Got $300,000 sitting around to invest in downtown real estate? Like fine old historic properties? How about the long-vacant downtown Chicago post office, once the world’s largest such facility?
As the New York Times reported on Tuesday, it’ll be going up for auction on Aug. 27, and the minimum bid is $300,000.
The building, constructed between 1921 and 1932, consists of nine massive stories, flanked by two 14-story towers.
According to the Times, “the imposing neoclassical lobby at the north end of the building, which has cream-colored marble walls and an elaborate inlaid marble floor, is certainly a stunner: 340 feet long and 40 feet wide, with a towering 38-foot ceiling.” A fitting entry for your start-up business, I’d think, and you’d have plenty of space to expand — 2.7 million square feet, to be exact.
There’s no reserve, so if there are no other bidders you’ll acquire the grand old pile for 11 cents a square foot.
Chicago real estate sources, as quoted by the Times, were notably pessimistic about the deal, despite the price. They saw it as an enormous white elephant, costly to own and maintain, and without any apparent future use.
What does that prove? Not much, except that when real estate meets reality, we all lose.
Many, if not most, of our country’s iconic buildings were created by frenzied real estate speculation.
In New York, both the Empire State Building and the Chrysler Building were the products of the 1920s. Had the market crashed during 1927 instead of 1929, neither would have been built. And even our nation’s capital is a monument to speculation, this time by the Founding Fathers, who decided to build the new nation’s capital in a fetid tidewater swamp.
The great buildings of Colorado Springs were built by happy optimists, and torn down by sour pessimists. Bad economies mean that the treasures of the past, like the Chicago post office, become functionally obsolete tear-downs.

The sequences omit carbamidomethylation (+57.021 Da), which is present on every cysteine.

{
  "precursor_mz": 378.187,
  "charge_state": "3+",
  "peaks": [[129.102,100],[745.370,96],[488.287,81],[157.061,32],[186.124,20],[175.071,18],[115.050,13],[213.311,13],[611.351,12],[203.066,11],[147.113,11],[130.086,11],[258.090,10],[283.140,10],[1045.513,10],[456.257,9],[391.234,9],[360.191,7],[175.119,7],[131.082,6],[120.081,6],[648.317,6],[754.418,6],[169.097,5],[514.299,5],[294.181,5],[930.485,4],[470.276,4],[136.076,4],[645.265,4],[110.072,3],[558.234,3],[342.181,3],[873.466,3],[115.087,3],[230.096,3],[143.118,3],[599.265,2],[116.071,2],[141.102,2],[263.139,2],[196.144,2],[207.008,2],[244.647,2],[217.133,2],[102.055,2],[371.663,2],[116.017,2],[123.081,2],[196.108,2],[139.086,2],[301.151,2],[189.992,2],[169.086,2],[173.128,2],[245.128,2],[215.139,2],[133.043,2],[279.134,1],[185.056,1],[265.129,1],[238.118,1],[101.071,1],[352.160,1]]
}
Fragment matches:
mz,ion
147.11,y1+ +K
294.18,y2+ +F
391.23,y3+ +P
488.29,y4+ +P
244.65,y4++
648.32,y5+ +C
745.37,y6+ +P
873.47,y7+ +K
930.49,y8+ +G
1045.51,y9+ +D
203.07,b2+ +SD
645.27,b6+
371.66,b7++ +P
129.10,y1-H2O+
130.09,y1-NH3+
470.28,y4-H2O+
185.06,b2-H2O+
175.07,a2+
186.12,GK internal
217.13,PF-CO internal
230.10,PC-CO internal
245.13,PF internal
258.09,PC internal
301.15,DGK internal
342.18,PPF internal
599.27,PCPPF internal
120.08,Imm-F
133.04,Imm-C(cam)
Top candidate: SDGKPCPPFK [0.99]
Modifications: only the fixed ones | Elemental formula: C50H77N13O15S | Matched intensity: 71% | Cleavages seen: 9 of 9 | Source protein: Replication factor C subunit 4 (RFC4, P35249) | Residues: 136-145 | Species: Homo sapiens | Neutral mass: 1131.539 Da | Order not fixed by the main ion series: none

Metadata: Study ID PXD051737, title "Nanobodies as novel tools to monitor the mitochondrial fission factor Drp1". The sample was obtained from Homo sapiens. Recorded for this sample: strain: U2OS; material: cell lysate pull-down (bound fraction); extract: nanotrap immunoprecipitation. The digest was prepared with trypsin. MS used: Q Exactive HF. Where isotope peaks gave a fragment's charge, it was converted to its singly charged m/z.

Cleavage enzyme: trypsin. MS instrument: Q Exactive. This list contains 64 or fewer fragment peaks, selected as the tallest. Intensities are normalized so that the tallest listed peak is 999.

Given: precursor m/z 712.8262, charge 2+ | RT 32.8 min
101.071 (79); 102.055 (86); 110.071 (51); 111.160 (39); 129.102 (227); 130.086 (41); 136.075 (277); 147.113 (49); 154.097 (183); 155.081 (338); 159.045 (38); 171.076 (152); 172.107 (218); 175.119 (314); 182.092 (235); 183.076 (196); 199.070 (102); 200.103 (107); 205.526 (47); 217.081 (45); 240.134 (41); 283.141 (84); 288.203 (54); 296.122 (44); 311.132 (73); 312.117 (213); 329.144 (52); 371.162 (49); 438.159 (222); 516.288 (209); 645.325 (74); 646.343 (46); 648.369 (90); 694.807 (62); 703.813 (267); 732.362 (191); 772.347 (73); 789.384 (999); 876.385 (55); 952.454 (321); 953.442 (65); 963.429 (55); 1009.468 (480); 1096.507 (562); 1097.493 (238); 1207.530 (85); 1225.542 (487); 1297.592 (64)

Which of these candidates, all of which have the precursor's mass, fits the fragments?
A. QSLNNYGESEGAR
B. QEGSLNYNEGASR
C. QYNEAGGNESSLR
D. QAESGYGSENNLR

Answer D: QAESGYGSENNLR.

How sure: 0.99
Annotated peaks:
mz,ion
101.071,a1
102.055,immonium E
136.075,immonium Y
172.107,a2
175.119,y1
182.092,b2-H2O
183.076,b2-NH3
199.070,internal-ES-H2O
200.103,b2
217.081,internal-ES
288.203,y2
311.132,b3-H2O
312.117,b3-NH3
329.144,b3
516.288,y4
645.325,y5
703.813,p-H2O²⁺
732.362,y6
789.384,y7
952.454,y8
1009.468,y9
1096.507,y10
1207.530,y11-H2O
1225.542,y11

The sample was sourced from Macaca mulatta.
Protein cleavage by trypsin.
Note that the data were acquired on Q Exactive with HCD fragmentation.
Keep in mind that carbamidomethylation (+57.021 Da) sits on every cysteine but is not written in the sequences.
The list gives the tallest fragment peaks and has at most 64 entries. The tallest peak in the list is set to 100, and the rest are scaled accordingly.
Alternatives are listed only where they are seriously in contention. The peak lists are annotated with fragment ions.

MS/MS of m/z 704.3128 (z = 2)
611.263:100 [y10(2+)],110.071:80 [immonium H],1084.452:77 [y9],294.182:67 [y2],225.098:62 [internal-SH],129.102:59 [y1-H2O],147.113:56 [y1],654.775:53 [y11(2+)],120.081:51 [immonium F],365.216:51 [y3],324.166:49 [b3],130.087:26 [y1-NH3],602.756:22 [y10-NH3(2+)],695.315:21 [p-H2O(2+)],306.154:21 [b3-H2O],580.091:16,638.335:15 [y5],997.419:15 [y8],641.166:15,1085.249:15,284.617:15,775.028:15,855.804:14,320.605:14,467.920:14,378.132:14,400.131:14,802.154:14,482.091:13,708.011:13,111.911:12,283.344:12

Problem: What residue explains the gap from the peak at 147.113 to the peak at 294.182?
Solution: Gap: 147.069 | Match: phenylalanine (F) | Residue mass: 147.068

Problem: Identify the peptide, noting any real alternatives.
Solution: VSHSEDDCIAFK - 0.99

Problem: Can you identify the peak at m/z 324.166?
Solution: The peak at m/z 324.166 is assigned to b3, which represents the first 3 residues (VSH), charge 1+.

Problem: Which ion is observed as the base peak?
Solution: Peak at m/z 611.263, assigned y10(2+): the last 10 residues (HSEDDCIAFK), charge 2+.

Twenty years ago, in the midst of a local real estate meltdown very similar to the one we’re now experiencing, a few lonely preservationists sought to save the then-vacant Cheyenne Building from the wrecker’s ball.
By some miracle, they succeeded — but not before City Councilman Frank Parisi had told them, “I don’t know why you boys are bothering with that old pile of bricks — it’s just bulldozer bait.”
Like the Cheyenne Building, the Mining Exchange Building looked a lot like bulldozer bait a few months ago. Investors led by Ray Marshall (does that name sound familiar?) had acquired it, as well as the adjacent Independence and Freeman Telegraph buildings, planning to transform them into lofts.
They kicked out most of the tenants, gutted the interiors and … the deal fell apart.
One of Marshall’s erstwhile partners, former Louisiana trial lawyer Perry Sanders, picked up the pieces and started over.
As we’ve reported before, Sanders plans to create a luxury boutique hotel from the wreckage of the failed deal. He’s torn off the dismal travertine slabs that were tacked on to the building 45 years ago, revealing splendid granite columns and arches.
The granite façade, which appears to have originated from the same quarry as the granite that graces the post office across Nevada Avenue, isn’t just a façade — it’s the bones of the building. The columns and arches continue through to the interior, where rough-hewn surfaces have been concealed by plaster for a century.
Sanders is buoyant, optimistic, even manic about his deal. Asked how much it’ll cost, he said: “It’s not gonna be hundreds of thousands — it’ll be a lot of millions. And we’re gonna get it done.”
It had been a while since I’d heard a developer talk like that. It’s been gloom, doom, lawsuits, vacant lots, foreclosures and bankruptcies. The development community deals well with floods but, like so many catfish stranded in a dried-up pond, less well with drought.
So maybe Sanders’ optimism is a sign that the good times may be returning, and with them a modest revival of our fading downtown.
And who knows — if Sanders can put the Mining Exchange deal together by the 27th of this month, maybe he ought to take a look at that Chicago post office …
John Hazlehurst can be reached at John.Hazlehurst@csbj.com or 227-5861.